The MLP business model works best for stable, long-life assets under multi-year contracts. Unlike tax paying corporations, partnerships can’t save up capital for a rainy day as they are required to distribute their excess cash as it comes in. This is not a problem for a MLP with valuable interstate pipelines shipping product owned by others under long term contracts.  Stable contracts, no commodity risk and high deprecation makes for an excellent MLP candidate. However, a MLP created from a single cyclical commodity chemical plant run on a series of short term contracts, the MLP structure is a recipe for disaster.   Because, an MLP has no reserves to draw on, all it takes is for the weak MLP to suffer, is to need to raise fresh capital in a down cycle forcing it into unfavorable asset sales or highly dilutive secondary share offerings.

With the current decline in oil prices, many energy MLP’s are being sold off, some wisely but some indiscriminately since different MLPs are more affected by commodity prices than others.  At the top rung in MLP quality in the energy space are long-haul interstate pipeline companies like Plains All America, PAA.   Since these companies have stable prospects and no commodity exposure, they should not be affected in the long-run by changes in commodity prices.

In the middle tier are the midstream players that gather gas and oil from the wellhead and process the liquids out of the gas before sending it on to the interstate pipelines.  These companies to get involved in a little hedging of the natural gas liquids in their processing facilities since they are often paid by taking a percentage of the profits for their processing, but this risk is relatively small. The larger risk for midstream players is more the general health and future prospects of the basins where they operate.  Midstream operators in a high cost basin would not see much if any growth in a low oil price environment. Should an E&P with plans to drill 1000 wells in a basin, decide to scale back their plans after drilling just 25 wells, the midstream processing plant will never be fully loaded and will not achieve its initial targets. A smart operator is aware of this risk and manages plant expansion and minimum commitments accordingly, but in boom times people write silly contracts.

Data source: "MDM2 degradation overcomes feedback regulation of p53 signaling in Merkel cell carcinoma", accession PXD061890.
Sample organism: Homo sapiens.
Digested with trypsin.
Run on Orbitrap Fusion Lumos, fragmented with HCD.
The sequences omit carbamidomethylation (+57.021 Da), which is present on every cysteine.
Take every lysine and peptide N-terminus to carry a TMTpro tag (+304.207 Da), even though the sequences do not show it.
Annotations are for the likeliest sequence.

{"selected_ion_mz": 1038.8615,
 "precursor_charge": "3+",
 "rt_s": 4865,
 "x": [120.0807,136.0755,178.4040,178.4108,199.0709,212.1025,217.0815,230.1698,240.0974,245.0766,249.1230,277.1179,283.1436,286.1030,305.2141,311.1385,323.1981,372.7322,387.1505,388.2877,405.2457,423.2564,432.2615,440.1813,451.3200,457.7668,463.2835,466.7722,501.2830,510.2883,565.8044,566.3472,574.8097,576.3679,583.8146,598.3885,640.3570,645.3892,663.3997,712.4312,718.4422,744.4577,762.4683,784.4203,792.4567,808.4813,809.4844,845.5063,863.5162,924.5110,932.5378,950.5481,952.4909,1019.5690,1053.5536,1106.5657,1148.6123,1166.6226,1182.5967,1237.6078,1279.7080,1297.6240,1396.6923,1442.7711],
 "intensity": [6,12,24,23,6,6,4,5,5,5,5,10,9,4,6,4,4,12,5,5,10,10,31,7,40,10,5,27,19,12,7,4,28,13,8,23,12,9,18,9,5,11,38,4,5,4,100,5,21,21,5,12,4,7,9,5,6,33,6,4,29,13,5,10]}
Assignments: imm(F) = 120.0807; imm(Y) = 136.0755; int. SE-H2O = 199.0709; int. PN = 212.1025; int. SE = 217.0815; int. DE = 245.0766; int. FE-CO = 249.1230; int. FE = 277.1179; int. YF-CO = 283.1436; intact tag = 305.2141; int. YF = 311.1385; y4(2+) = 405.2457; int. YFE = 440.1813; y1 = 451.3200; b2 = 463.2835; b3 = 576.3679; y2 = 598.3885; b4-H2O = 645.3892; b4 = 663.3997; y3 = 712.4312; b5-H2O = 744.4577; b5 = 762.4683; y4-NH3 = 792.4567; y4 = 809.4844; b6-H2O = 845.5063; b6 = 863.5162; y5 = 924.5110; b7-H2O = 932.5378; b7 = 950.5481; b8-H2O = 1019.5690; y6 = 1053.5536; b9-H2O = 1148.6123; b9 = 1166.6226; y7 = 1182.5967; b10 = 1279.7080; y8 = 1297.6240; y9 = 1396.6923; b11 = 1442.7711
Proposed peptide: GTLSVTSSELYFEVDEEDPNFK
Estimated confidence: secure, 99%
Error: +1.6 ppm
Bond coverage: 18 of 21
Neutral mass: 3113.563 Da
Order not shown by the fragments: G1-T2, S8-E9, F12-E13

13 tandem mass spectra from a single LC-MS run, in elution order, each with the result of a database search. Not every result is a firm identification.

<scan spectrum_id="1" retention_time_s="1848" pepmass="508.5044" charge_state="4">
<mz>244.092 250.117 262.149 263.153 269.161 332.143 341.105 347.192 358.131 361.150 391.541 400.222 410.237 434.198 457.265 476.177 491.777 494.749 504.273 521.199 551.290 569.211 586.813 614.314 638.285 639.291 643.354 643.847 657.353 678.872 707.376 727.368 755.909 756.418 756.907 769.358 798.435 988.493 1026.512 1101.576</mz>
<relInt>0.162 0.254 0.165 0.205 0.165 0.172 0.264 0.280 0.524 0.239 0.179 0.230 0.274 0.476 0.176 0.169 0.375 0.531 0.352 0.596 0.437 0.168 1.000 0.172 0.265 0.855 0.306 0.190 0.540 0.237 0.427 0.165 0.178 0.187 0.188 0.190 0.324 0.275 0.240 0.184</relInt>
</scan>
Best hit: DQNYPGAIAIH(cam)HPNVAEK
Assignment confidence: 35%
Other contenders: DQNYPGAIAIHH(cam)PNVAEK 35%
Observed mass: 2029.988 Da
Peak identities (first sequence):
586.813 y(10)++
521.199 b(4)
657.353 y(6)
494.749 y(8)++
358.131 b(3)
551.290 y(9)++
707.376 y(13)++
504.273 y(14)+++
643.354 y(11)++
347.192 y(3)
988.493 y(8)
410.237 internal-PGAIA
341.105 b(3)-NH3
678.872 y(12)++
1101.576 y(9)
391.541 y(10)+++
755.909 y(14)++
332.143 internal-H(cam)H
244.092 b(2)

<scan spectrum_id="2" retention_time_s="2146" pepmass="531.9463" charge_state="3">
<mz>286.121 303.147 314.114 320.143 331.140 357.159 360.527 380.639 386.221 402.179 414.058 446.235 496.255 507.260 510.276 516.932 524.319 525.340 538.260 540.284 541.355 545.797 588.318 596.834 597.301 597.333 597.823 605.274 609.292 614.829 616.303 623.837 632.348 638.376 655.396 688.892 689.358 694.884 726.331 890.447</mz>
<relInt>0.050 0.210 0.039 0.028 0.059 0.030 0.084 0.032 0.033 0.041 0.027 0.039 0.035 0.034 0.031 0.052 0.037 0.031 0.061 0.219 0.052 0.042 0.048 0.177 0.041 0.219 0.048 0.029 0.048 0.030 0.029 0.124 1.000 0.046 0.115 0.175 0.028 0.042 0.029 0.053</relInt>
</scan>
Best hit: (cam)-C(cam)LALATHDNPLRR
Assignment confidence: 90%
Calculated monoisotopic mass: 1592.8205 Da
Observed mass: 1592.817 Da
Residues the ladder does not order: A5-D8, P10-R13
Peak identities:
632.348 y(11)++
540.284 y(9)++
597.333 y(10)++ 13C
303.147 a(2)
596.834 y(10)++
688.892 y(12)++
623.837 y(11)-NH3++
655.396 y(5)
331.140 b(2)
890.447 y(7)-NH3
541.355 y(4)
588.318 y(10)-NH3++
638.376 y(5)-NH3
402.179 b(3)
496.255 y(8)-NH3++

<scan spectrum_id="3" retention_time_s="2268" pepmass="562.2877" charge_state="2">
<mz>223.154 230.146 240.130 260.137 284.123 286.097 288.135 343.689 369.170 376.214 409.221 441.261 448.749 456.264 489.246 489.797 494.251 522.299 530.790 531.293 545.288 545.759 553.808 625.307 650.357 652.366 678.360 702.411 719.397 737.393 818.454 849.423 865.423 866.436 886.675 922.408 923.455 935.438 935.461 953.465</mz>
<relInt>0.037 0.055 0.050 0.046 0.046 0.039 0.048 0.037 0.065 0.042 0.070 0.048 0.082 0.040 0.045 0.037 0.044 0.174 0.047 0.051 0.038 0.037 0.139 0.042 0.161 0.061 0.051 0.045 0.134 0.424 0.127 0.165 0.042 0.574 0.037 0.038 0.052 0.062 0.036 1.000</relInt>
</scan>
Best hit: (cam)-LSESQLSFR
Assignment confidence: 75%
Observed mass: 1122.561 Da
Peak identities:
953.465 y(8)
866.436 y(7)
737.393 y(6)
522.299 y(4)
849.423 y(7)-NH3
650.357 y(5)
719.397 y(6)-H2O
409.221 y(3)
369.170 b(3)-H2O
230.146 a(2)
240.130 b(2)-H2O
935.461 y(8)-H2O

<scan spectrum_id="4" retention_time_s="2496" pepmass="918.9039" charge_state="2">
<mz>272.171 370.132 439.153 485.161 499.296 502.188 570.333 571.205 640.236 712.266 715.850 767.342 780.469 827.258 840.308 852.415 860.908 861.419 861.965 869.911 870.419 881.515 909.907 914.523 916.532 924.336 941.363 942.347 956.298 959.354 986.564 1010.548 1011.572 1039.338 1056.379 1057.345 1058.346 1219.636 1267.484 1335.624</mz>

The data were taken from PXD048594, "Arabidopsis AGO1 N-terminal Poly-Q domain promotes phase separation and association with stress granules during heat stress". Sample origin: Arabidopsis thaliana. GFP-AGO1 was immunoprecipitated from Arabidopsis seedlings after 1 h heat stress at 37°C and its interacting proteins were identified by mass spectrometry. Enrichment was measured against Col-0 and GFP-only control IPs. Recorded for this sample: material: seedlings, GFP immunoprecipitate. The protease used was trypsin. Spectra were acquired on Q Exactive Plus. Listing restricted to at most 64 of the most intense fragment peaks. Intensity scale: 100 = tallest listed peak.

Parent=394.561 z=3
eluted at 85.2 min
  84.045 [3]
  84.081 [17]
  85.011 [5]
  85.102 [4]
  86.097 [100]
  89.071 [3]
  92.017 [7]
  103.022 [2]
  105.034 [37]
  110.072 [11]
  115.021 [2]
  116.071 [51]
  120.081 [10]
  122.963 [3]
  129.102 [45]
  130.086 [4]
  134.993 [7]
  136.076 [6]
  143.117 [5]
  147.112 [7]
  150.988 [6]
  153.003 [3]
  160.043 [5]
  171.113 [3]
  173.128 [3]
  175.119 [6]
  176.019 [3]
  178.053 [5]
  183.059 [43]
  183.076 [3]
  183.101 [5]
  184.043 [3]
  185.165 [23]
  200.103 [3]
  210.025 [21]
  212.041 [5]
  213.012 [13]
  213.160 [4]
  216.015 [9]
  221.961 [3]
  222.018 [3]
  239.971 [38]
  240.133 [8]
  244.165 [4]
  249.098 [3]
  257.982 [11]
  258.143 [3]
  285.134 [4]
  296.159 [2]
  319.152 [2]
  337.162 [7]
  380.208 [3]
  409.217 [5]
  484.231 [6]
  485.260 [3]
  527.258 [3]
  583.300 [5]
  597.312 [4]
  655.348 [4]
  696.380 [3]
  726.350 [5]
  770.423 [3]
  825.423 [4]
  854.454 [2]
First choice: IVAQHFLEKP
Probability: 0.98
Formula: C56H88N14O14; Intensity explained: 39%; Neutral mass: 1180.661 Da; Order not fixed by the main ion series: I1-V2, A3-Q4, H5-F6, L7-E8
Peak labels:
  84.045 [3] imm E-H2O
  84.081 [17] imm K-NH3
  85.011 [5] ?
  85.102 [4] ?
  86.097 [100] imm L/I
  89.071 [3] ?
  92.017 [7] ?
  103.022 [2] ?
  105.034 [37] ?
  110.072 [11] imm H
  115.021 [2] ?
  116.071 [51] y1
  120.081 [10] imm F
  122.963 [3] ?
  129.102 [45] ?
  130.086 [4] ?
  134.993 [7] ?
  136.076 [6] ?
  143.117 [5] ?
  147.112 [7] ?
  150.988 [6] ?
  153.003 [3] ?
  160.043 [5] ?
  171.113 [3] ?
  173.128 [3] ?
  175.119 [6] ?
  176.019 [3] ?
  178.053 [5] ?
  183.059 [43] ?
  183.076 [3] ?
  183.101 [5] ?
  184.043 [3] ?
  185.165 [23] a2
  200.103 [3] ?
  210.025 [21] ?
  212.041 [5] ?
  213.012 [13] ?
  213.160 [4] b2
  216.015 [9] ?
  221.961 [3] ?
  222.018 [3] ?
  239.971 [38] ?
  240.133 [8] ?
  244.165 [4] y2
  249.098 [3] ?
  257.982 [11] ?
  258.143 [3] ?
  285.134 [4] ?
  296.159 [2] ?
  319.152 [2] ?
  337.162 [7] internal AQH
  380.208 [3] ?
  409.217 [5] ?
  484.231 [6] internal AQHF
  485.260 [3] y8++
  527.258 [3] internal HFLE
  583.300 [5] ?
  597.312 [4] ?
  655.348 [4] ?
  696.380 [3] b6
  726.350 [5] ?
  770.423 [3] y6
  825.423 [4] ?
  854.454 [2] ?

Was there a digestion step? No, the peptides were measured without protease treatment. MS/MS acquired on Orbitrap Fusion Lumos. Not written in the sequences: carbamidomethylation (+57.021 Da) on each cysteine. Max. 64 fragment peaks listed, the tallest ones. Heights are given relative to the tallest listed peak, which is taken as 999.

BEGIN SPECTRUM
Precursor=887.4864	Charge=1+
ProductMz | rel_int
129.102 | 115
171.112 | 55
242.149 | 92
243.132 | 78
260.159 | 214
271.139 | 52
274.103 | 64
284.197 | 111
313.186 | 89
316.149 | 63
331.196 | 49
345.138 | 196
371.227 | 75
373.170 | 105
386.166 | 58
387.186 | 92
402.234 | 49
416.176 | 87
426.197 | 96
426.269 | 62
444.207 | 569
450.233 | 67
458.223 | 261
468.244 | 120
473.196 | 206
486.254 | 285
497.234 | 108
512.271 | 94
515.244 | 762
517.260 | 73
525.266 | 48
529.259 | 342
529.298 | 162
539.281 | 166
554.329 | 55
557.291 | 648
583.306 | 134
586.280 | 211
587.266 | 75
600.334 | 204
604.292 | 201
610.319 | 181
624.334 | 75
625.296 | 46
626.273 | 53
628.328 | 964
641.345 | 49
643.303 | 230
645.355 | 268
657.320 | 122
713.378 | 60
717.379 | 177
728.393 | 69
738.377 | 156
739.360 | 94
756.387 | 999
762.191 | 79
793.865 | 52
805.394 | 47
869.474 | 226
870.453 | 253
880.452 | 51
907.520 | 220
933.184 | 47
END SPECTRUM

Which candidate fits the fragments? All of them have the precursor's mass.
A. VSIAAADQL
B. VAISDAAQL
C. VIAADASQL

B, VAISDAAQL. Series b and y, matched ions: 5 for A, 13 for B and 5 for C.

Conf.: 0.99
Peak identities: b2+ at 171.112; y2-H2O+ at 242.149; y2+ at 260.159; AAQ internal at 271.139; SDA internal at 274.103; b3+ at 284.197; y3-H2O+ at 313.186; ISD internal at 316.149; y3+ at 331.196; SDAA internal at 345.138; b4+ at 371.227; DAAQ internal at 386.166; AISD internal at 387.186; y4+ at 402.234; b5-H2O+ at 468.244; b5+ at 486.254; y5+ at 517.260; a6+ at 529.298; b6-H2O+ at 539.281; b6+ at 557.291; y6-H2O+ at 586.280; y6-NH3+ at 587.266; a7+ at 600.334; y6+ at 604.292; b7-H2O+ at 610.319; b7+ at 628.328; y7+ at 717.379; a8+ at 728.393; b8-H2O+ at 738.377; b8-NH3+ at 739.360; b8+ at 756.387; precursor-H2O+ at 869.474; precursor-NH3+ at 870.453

At the least desirable end of the risk profile are the oil and gas producing MLP’s.  Because oil and gas production naturally declines with time, MLP’s which purchase oil and gas producing properties and fighting an uphill battle with the almighty decline curve to maintain their distributions.   Oil producing MLPs must not only generate enough cash to pay their distributions but they must fund the purchase of new producing properties at the same time to ensure future cash generation as well.  Companies like LINN energy try to remove the risk of commodity swings by hedging future oil production, and in the process they will give up the upside of higher prices in in exchange for a lower prices with less volatility. This hedging allows them to project future earnings for two to three years out, but it doesn’t protect them from long term declines in oil prices.  Like California home buyers in the 90’s, these operators think prices only go up and trouble awaits in the odd year that it doesn’t.

Eagle Rock Partners (EROC) is an example of an oil and gas producing MLP that is mostly hedged through 2016.  So it may be unfairly marked down in price if the current oil price drop is temporary what if oil prices are still low in 2016 when they need to write new hedges?   If you know the answer to that question, you could make money on Eagle Rock, but if you could answer that, I’d bet you could make more money trading oil futures on the NYMEX.

Next up, I will review some MLP GPs to put on your watch list…